Iran Focus: London, Aug. 2 – A small bomb exploded outside the offices of British Airways, British Petroleum and DaimlerChrysler in the Iranian capital Tehran on Tuesday, but there were no casualties, officials of the State Security Forces, Irans law enforcement agency, announced. Iran Focus
London, Aug. 2 – A small bomb exploded outside the offices of British Airways, British Petroleum and DaimlerChrysler in the Iranian capital Tehran on Tuesday, but there were no casualties, officials of the State Security Forces, Irans law enforcement agency, announced.
Quoting the officials, the state-owned news agency ILNA said the blast was caused by a bomb hidden in a rubbish bin in the hallway of Saei Tower, a large tower block in Vali-Asr Avenue. The tenth floor of the building where the blast occurred is shared by the three international companies.
Witnesses said the device, which exploded at 9.15 a.m., smashed windows and damaged parts of the building.
“We were lucky in that none of our staff in the office was injured, Mojtaba Soha, the director of British Airways office in Tehran said.
The state-owned website Baztab, which is close to senior Revolutionary Guards commanders, quoted unnamed BA directors as saying that the British government had imposed a ban on giving out any comment or information on this subject.
The blast against British interests in the midst of virulent daily attacks by Irans state-run media against Londons toughening stance on Irans nuclear program was seen by some analysts as a warning shot from the theocratic states ruling hard-line camp.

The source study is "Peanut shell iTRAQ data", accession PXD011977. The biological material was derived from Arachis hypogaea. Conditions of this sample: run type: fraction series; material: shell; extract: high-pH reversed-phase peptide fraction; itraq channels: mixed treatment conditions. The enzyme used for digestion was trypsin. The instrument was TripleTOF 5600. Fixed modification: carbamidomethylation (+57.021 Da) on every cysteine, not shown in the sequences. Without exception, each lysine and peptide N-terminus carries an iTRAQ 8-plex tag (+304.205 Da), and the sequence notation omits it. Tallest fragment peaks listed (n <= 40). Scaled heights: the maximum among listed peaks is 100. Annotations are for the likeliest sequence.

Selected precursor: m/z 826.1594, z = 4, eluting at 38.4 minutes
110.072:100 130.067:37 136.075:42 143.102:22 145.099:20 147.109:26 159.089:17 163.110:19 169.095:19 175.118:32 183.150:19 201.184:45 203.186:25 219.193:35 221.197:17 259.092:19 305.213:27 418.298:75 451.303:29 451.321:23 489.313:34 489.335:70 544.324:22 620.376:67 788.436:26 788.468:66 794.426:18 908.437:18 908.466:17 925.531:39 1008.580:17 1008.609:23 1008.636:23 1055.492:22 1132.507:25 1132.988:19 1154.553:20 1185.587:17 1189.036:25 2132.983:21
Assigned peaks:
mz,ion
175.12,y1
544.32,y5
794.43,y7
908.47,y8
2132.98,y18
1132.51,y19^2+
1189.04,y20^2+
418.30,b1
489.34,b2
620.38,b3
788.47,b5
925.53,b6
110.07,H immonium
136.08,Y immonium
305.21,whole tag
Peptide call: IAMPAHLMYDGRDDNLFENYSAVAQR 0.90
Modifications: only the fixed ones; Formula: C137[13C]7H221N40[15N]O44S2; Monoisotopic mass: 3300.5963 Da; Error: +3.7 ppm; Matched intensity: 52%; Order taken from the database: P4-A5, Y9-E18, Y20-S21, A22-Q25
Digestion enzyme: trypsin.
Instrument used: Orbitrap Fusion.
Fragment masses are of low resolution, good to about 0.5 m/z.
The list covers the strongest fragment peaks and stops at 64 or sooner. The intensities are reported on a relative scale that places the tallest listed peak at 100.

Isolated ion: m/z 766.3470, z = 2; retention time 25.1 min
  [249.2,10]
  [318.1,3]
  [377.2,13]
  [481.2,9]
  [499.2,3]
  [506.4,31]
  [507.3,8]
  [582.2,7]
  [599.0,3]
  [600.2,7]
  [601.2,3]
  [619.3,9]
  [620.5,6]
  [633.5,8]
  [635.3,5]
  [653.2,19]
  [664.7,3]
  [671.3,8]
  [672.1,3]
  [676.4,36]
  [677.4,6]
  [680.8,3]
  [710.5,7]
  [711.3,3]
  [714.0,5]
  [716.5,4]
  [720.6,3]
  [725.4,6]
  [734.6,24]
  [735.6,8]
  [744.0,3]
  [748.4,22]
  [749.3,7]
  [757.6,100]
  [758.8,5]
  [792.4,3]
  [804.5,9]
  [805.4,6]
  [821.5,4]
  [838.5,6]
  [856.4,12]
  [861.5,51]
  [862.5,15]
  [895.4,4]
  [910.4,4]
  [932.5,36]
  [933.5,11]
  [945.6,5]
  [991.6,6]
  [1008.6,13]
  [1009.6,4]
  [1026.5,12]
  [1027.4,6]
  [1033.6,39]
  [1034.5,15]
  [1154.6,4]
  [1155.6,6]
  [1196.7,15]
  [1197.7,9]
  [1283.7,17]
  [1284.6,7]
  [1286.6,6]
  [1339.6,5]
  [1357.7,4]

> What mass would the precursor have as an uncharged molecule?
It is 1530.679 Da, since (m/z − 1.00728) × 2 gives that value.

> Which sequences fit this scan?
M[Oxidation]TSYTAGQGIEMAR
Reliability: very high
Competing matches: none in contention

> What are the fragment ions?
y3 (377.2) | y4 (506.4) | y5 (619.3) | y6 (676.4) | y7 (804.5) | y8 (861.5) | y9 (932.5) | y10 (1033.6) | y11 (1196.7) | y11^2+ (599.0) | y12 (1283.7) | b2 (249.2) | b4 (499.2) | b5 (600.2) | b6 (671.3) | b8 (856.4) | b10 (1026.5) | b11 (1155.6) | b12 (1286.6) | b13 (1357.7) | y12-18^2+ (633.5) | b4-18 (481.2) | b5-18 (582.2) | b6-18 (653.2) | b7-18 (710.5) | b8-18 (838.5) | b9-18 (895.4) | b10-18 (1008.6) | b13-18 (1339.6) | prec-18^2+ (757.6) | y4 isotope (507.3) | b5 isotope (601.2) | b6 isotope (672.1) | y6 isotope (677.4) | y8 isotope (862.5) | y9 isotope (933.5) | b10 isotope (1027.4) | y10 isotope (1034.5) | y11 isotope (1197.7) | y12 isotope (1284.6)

At first sight, this has all the hallmarks of being the work of the hard-liners who rule the country, said Paul Williams, a Middle East political analyst who recently visited Iran, in a telephone interview from Dubai. There is a lot of anger in the hard-line camp at what they see as London pushing its EU partners towards a tougher line on Iran.
In an interview that appeared on several Persian-language websites on Monday, British ambassador to Tehran, Sir Richard Dalton, had a tough message for the Iranian leadership.
For many years, Iran was not revealing any information about its nuclear activities, while implementing its nuclear program, the ambassador said. Europe must be assured that Iran will not use its nuclear activities for military purposes.
Nasser Taba, a London-based Iranian journalist who specialised in Irans secret services, said the way the blast was set up raises serious questions about who was behind it.
A small bomb in a rubbish bin outside British interests in an area of Tehran that is under very tight security control is likely to be the work of one of the secret services of Iran, either the Intelligence Ministry or the intelligence directorate of the Revolutionary Guards, Taba said.
There is at least one case of a similar blast caused by a bomb in a rubbish bin that later turned out to be the work of rogue officers of the Intelligence Ministry, he added.
Nader Parham, a Paris-based writer on Iranian affairs, said the election of ultra-conservative Mahmoud Ahmadinejad has raised tensions between London and Tehran.
After the London bombings on July 7, Irans senior officials publicly claimed that the Blair government was behind the attacks and this led to a formal protest from the Foreign Office, Parham said. The Iranian leadership feels it can pressure London into a more conciliatory position. I think thats why you are seeing more attacks on British troops in southern Iraq, more anti-British invective in Irans media, and now this blast.